The price of crude oil jumped in the first two weeks of 2019, and forecasts point to more gains as the supply and demand worries that plagued the market to close out 2018 begin to dissipate.
In a 10-day winning streak, prompt-month West Texas Intermediate crude oil futures on the New York Mercantile Exchange went from a settle at $44.61/bbl on Dec. 27, 2018, to $52.59/bbl at the Jan. 10 close. The Brent crude oil futures prompt-month contract, in a similar trend, climbed from $52.16/bbl on Dec. 27, 2018, to $61.68/bbl on Jan. 10.
Both contracts stumbled in the week's closing session Jan. 11, but crude oil prices remain well above the $42.53/bbl low realized for WTI futures and the $50.47/bbl low for Brent on Dec. 24, 2018, as the U.S. dollar weakened and crude oil supplies grew.
In 2018, OPEC-plus members increased crude oil production to meet market demand amid the anticipated lost supply from Iran as U.S.-imposed sanctions were set to go into effect in November 2018, and with the additional loss of supply from Venezuela due to political unrest.
Saudi Arabia's oil production reached 11.3 million barrels per day in November 2018, well more than the 10.8 MMbbl/d the market had thought to be Saudi Arabia's peak production. At the same time, U.S. President Donald Trump took measures to allow some of Iran's biggest customers to continue importing its oil without violating U.S. sanctions against the Islamic Republic. The combination helped drive the price of crude oil futures to its lowest level since 2016.
Coupled with the supply-side woes were concerns of demand erosion, driven by the U.S. trade conflict with China, and worries of a slowdown in global economic growth.
But heading into 2019, the supply concerns were quelled as Saudi Arabia pledged to cut back production.
"The question at the end of 2018 was how would the Saudi's come back in terms of production," Mizuho analyst Paul Sankey said in a Jan. 9 CNBC interview. "What we have seen is clear statements of intent and actual less barrels on the market," he said.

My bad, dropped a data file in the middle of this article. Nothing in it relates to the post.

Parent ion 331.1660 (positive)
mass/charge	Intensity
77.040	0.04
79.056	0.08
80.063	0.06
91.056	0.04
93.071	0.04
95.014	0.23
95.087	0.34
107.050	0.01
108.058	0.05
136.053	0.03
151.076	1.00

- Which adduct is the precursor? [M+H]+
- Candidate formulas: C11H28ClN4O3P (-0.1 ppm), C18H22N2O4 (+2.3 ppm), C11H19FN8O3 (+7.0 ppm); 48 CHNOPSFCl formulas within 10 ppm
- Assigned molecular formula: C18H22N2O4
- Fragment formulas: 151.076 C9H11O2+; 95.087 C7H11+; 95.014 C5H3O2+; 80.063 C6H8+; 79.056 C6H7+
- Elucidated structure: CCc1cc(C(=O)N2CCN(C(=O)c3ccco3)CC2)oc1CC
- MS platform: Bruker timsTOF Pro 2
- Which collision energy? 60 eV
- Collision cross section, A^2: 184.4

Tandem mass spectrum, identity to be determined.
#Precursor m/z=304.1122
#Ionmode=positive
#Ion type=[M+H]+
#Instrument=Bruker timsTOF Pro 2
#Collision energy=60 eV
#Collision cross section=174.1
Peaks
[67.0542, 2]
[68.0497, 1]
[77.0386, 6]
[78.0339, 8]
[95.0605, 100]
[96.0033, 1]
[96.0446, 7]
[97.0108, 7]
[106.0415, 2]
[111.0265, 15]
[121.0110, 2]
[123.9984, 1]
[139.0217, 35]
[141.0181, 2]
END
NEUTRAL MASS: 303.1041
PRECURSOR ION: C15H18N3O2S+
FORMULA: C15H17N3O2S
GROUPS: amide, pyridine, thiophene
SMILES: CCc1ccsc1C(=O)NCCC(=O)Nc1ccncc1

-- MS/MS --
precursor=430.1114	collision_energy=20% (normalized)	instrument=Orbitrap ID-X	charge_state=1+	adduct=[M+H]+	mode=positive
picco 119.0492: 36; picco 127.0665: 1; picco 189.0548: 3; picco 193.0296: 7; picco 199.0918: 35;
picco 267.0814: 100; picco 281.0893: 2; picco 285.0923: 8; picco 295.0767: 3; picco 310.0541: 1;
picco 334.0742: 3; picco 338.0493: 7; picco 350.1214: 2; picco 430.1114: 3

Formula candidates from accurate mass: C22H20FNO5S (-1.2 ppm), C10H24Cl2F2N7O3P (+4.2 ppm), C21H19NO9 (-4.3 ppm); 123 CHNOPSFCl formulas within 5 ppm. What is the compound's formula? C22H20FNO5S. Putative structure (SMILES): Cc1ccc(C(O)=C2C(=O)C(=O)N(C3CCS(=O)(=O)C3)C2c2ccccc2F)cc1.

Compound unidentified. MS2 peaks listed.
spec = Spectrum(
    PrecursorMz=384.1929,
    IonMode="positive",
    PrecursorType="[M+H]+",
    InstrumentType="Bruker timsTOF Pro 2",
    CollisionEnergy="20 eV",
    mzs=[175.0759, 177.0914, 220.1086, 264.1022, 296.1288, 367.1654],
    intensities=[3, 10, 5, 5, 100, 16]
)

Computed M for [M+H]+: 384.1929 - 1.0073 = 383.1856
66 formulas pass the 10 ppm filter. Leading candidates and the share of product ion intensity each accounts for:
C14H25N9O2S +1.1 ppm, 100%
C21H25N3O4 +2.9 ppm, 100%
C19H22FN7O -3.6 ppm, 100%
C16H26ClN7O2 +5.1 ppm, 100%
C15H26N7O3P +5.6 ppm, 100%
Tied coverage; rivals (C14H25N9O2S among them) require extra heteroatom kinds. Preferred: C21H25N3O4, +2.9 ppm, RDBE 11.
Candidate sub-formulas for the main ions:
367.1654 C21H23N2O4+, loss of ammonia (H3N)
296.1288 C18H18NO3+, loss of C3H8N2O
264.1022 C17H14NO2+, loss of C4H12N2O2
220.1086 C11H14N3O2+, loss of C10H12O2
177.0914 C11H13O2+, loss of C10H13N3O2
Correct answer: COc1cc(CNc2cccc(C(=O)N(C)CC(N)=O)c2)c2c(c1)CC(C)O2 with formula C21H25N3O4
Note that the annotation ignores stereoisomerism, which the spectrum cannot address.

Saudi oil minister Al-Falih on Jan. 9 confirmed the kingdom is on track to reduce output to 10.2 MMbbl/d in January. Al-Falih said Saudi Arabia would reduce its January oil exports by 800,000 bbl/d to 7.2 MMbbl/d and would export 7.1 MMbbl/d in February. The kingdom exported 8 MMbbl/d in November 2018.
Al-Falih said the country is serious about restoring balance to the market. At a press conference in Riyadh, he said Saudi Arabia is concerned about volatility in the oil market as the peaks and drops in prices are completely unjustified by the fundamentals.
The OPEC-plus cut establishes a more constructive 2019, analysts with Evercore ISI said Jan. 11. "A 1.2 [MMbbl/d] reduction from October levels (1.8 [MMbbl/d] factoring KSA/UAE increased output ahead of the announcement) has restored confidence in balances," the analysts said.
The Evercore analysts said that while OPEC action highlighted global GDP concerns and higher than expected supply in 2018, a combination of demand growth of about 1.3 MMbbl/d year over year, according to IMF forecasts, and a slowing U.S. supply, plus the end of limited Iran waivers should be the flip side.
Raymond James analysts have a similarly bullish outlook. "Despite the horrific end to 2018, our fundamental oil supply/demand models looks extremely bullish for 2019 and 2020," the analysts said in a Jan. 7 research note.
"Currently, the oil markets are indicating minimal upside from current levels over the next five years," Raymond James' lead analyst J. Marshall Adkins said, adding that given the firm's forecast for sizable 2019/20 drawdowns in global petroleum inventories, "we believe that oil should post 50+% gains from current levels over the next 12-18 months."
Adkins said the combination of OPEC plus Russia production cuts, the International Maritime Organization, or IMO, enforcement of a new 0.5% global sulfur cap on fuel content beginning Jan. 1, 2020, and slowing U.S. oilfield activity should drive global oil inventories well below normal on a days-of-consumption basis over the next two years.
Accordingly, Raymond James believes a robust back-end-loaded 2019 oil price rally is on deck. The analysts see full-year 2019 oil price forecasts of $62/bbl for WTI and $72/bbl for Brent, and expects this oil price momentum to carry into 2020, driving Brent prices to average $100/bbl or better in 2020.
Evercore held its Brent crude oil futures forecasts unchanged at $70/bbl and $75/bbl in 2019 and 2020, respectively.
Sankey's forecast for Brent crude oil is an average of $62/bbl for 2019 while analysts with Moody's expect the medium-term price band for WTI crude will be $50/bbl to $70/bbl.
Moody's analyst Terry Marshall said, "The key questions for 2019 are whether OPEC and Russia will maintain production discipline, and what happens when the current agreement expires in June."